Last June, senators and staff involved in Intelligence and Defense subcommittees were reportedly “coming out of the woodwork” to receive briefings on unidentified flying objects. Whether inspired by the evidence or just a feeling of generosity, the Senate Intelligence Committee now wants to extend that courtesy to the public: On Tuesday, the committee voted to require the Defense Department and U.S. intelligence agencies to provide a public analysis of any data related to “unidentified aerial phenomenon” as soon as 2021.
The vote, part of the annual intelligence-authorization bill, comes at a time of a larger government reckoning surrounding the transparency of the UFO reporting process. “The [Intelligence Committee] remains concerned that there is no unified, comprehensive process within the federal government for collecting and analyzing intelligence on unidentified aerial phenomena, despite the potential threat,” the senators wrote in their report on the bill.
According to Politico, if the proposal is approved by the full Senate and the House, it would require the “executive branch to centralize all relevant information about such intrusions collected from a wide range of sources, including the Office of Naval Intelligence, the FBI, satellites or other technical means, and human spies.” Such an unclassified report would be compiled by the director of National Intelligence and the secretary of Defense and would have to identify “any incidents or patterns that indicate a potential adversary may have achieved breakthrough aerospace capabilities that could put United States strategic or conventional forces at risk.”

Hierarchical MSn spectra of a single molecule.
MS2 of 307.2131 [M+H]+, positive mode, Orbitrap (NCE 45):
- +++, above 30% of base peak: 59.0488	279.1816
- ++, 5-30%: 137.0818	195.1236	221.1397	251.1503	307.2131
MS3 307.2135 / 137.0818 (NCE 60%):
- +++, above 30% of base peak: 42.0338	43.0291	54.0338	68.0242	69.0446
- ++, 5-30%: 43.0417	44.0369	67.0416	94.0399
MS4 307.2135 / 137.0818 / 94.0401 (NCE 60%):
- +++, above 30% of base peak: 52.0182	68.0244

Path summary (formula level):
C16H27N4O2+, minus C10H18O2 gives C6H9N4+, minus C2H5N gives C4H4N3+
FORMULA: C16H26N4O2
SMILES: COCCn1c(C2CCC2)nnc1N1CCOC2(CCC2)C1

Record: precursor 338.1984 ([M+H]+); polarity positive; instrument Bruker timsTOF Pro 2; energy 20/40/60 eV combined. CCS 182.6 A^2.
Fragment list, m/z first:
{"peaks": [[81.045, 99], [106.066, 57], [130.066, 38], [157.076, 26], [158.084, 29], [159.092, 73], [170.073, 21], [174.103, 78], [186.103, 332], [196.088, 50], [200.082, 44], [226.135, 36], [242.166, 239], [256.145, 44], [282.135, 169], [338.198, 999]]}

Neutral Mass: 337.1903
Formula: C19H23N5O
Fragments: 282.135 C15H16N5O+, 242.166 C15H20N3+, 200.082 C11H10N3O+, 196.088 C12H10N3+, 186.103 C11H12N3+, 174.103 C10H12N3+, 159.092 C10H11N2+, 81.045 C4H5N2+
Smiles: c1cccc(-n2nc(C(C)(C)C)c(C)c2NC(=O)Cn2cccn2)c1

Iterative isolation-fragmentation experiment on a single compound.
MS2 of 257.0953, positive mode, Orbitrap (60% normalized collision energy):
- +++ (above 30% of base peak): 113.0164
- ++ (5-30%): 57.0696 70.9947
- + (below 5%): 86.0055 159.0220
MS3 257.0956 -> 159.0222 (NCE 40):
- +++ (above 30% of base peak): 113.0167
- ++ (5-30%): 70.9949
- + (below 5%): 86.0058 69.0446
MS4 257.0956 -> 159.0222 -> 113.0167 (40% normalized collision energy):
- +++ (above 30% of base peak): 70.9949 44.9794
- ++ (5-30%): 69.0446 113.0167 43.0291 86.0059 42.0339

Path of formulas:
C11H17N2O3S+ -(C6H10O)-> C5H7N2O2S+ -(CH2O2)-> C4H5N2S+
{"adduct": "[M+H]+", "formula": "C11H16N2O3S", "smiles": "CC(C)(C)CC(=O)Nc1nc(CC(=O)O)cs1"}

According to Christopher Mellon, a former Pentagon intelligence official and advocate for UFO research, such a public accounting could be a major breakthrough. “Assuming the report is properly prepared and delivered, there is no telling what the impacts could be,” Mellon told Politico. “That could range from revealing an unknown threat or military vulnerability to there having been probes visiting our planet, or anything in between.”
Interest in the reporting process of military encounters with UFOs surged in December 2017, following a New York Times account of the Defense Department’s previously unknown Advanced Aerospace Threat Identification Program, which was founded in 2007 to investigate military sightings of UFOs. By 2019, the Navy had announced it would update the process by which pilots reported unidentified aircraft in order to approach the matter more objectively; this was followed by substantial lawmaker interest in the matter. And if Marco Rubio and the Senate Intelligence Committee get their way, the public may soon reap the benefits of the reform effort.